It is always wonderful when you can bring your dog with you on the road, but sometimes you have to travel without them, and that usually means leaving your faithful canine friend at a kennel.
However, not all boarding services are created equal – and choosing a low-quality or inexperienced kennel operator to take care of your pup can expose them to a host of doggie dangers. Your dog is always looking out for your best interests – after all, no one can love like a dog can – so shouldn’t you do all you can to protect him or her from potential behavioral and health problems that can result from unsatisfactory boarding conditions?
Here is a quick list of some of the dangers your dog could be exposed to in a kennel, and what you can do to protect your pup from them:
- Your dog might run away from the kennel. This is not common, but it can happen at any boarding service, regardless of how well your animal is treated, because of the stress of separation anxiety. This shouldn’t stop you from using a boarding service, so long as they are a quality operation with plenty of experience, because it sometimes takes even extraordinarily well-adjusted dogs a bit of time to adapt to the change in environment.
You need to be sure that if your pup is going to try his or her hand at a Houdini-like escape, the kennel has measures in place to keep them secure. Ask lots of questions when you are interviewing kennels to find the right place for your canine friend, and make sure that your dog’s tags are fully up-to-date before you leave on your business trip or vacation in case the worst happens.
- Your dog might experience some psychological stress. If you have a dog that stays primarily indoors, they may grow inordinately anxious when they arrive at the kennel. Nothing they see, hear or smell is familiar to them, and they can respond negatively to this by refusing to eat or play with other dogs. This usually clears up quickly, provided the kennel knows what they are doing (experienced boarding services are used to this and know how to coax dogs out of their anxious state) but in extreme cases, your dog can suffer lasting effects from the stress. These can include a future propensity for anxiety (potentially making snapping or biting more likely once you pick them up,) additional drooling, paw sweat or fur shedding, or a new tendency to start marking things in the house with urine, undoing all that hard work you did to potty train them when they were puppies.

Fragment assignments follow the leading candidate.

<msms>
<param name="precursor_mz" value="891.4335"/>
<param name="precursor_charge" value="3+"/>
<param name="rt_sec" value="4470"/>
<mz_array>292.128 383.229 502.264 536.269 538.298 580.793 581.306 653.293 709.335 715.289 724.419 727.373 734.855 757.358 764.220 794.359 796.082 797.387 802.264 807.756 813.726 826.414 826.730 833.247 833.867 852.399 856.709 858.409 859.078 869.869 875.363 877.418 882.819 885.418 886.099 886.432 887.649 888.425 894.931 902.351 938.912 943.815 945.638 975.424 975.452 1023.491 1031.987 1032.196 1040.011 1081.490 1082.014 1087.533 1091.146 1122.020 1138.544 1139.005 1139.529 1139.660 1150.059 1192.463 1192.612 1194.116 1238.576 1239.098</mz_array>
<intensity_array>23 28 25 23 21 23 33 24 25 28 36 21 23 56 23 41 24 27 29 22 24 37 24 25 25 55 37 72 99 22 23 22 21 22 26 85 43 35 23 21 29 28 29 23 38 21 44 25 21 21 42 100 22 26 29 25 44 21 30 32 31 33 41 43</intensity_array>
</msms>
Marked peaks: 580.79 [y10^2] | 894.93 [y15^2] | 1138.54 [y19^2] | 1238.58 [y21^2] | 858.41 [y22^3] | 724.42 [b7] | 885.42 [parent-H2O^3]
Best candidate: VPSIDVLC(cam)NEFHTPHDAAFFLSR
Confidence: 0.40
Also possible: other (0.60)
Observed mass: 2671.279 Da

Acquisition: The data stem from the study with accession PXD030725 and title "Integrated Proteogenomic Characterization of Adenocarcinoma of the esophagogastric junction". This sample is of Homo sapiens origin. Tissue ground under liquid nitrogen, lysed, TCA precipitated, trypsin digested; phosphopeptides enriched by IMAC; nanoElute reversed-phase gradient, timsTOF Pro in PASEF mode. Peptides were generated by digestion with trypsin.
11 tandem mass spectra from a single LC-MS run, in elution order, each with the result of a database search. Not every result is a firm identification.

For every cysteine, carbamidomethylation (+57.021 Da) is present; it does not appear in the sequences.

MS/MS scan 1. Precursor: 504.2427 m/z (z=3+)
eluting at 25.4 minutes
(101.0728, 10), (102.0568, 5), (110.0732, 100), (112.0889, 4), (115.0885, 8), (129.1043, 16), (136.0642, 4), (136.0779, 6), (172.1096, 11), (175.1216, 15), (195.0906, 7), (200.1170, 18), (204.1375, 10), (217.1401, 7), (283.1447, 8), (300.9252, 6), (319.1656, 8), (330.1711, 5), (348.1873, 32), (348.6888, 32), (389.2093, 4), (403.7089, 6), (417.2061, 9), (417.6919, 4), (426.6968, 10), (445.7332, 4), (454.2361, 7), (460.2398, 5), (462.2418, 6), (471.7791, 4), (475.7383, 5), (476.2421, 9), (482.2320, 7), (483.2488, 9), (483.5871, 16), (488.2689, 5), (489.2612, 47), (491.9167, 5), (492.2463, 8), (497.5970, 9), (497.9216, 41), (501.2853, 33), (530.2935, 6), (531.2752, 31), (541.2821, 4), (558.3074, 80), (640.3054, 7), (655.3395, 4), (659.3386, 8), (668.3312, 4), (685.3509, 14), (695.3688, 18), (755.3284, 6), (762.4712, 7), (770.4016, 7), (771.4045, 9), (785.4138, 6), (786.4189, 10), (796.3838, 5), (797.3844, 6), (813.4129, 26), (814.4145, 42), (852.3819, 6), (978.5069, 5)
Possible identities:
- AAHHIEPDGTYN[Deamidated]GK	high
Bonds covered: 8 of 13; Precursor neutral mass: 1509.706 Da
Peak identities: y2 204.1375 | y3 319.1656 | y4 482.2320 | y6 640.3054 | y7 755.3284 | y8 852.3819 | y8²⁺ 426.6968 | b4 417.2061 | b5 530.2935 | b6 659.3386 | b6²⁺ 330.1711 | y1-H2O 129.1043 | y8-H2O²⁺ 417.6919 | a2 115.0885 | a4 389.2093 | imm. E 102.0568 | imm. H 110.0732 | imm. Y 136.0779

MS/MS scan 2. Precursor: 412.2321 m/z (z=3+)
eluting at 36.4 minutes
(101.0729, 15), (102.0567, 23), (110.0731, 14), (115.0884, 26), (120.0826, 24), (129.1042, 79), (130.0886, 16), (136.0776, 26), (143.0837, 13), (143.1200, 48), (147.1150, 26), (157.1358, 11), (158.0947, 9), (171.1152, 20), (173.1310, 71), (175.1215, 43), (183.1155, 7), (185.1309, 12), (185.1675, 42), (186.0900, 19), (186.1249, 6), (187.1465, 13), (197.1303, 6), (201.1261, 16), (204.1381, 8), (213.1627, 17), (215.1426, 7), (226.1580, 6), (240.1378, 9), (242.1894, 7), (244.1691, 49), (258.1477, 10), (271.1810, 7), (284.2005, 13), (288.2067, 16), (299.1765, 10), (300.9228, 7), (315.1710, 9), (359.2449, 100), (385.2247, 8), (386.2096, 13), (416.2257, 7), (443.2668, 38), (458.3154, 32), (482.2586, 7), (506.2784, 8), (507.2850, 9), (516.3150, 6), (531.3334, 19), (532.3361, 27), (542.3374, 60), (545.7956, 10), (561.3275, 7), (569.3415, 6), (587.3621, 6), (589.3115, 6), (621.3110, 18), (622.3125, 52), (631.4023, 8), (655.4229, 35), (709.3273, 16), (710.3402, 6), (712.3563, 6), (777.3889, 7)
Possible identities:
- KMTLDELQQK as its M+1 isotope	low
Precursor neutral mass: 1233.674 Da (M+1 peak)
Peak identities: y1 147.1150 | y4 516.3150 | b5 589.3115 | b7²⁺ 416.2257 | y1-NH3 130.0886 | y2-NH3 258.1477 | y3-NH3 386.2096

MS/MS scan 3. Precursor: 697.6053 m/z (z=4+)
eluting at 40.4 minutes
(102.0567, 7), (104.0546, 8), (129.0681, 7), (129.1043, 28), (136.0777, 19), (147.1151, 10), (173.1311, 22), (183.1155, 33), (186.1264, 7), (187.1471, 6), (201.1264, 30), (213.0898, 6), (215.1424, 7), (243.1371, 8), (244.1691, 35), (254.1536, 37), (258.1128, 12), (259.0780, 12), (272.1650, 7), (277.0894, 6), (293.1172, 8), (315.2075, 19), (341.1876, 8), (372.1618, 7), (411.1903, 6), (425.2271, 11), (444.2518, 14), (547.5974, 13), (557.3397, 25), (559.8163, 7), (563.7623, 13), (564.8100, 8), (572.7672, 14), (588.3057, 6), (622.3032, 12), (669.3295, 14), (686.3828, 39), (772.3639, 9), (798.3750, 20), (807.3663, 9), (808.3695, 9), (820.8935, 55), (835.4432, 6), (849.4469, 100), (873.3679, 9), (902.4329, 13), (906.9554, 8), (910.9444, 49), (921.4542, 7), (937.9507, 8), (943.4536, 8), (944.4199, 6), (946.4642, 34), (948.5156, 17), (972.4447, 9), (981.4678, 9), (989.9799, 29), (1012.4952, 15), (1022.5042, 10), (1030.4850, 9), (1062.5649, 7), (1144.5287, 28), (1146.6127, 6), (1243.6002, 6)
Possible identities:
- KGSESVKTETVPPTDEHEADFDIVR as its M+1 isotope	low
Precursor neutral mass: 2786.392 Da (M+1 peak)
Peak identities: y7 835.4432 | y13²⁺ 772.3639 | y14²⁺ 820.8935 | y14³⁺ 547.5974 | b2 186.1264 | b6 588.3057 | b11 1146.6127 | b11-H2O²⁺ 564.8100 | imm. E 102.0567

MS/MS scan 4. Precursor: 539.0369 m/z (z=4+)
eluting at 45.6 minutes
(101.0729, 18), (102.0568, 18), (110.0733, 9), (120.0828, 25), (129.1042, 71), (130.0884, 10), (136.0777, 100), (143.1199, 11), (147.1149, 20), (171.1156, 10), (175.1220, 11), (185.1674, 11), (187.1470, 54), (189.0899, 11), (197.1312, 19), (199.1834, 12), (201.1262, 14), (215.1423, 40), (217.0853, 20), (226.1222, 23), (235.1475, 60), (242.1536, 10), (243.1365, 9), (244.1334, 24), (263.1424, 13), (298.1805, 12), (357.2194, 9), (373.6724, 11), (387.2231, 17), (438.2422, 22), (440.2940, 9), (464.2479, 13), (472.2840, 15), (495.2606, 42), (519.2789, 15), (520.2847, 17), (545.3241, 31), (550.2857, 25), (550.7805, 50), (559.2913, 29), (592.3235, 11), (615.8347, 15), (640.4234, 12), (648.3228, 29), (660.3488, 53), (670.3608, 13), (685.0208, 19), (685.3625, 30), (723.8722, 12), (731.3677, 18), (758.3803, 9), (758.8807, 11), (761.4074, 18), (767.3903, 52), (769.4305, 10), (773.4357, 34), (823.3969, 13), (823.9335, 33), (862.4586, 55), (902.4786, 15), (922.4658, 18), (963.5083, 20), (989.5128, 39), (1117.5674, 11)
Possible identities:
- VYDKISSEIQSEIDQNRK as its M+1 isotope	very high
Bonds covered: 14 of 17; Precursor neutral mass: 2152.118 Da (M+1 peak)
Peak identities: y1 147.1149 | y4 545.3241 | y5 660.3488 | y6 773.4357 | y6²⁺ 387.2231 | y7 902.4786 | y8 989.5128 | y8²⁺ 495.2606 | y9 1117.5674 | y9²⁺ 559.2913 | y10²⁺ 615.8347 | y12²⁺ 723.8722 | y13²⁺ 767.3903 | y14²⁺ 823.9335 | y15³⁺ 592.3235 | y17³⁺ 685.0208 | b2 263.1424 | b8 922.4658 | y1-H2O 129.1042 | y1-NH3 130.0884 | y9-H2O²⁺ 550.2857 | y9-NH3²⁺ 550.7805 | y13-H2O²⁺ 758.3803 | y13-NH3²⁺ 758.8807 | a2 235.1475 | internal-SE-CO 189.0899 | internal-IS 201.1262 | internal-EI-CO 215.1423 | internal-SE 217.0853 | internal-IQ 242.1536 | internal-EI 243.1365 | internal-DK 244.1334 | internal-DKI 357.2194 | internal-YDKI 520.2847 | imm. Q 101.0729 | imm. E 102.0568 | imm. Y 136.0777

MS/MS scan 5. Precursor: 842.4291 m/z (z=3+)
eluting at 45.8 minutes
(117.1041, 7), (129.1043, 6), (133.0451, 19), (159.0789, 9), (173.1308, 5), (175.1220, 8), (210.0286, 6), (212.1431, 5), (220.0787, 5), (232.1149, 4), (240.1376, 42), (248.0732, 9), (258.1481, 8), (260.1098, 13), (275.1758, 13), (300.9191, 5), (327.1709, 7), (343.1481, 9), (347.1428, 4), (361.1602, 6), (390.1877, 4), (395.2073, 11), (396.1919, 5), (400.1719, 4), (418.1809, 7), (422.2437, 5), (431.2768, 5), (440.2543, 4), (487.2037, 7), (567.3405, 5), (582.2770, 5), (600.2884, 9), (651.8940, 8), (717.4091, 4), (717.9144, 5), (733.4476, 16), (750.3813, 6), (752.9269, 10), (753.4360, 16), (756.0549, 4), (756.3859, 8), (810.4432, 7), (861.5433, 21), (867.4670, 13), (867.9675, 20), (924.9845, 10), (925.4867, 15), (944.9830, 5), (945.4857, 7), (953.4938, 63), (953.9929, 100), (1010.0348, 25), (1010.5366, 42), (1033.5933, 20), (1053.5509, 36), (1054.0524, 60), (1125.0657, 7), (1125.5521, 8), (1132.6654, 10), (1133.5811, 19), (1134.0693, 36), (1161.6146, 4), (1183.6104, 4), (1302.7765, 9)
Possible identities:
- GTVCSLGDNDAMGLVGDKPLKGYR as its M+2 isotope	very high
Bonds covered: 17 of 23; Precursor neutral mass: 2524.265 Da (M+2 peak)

To counteract this, make sure you choose a reputable, accredited kennel, and ask them questions about how they handle dogs that get stressed easily.
- Your dog may contract an illness. Most dogs don’t spend large amounts of time around lots of other dogs – they are exposed perhaps once or twice a week at most at a dog park – so their immune systems are sometimes unprepared for the level of social (and microbial) interaction they’ll encounter at a kennel. There is an illness called “kennel cough” that afflicts dogs at boarding services because they are in such close quarters, and if the staff are not keeping a watchful, protective eye on your pup (and others that might show symptoms) then all of the animals at that particular facility are at risk. On top of kennel cough, dogs carry microorganisms around in their fur that can sicken them if their immune systems drop. When your dog is undergoing the stress of separation, they do experience a reduction in their immune function, so they run the risk of getting sick even if they are not exposed to kennel cough.
Ensure that the kennel you’ve chosen is hygienic and has policies in place to prevent kennel cough and other sicknesses. It’s also important to ensure that your dog will have plenty of room in his or her kennel, so they don’t experience extra stress that could sicken them. Lastly, ensure that your dog’s immunizations are completely up-to-date before dropping him or her off with a boarding service.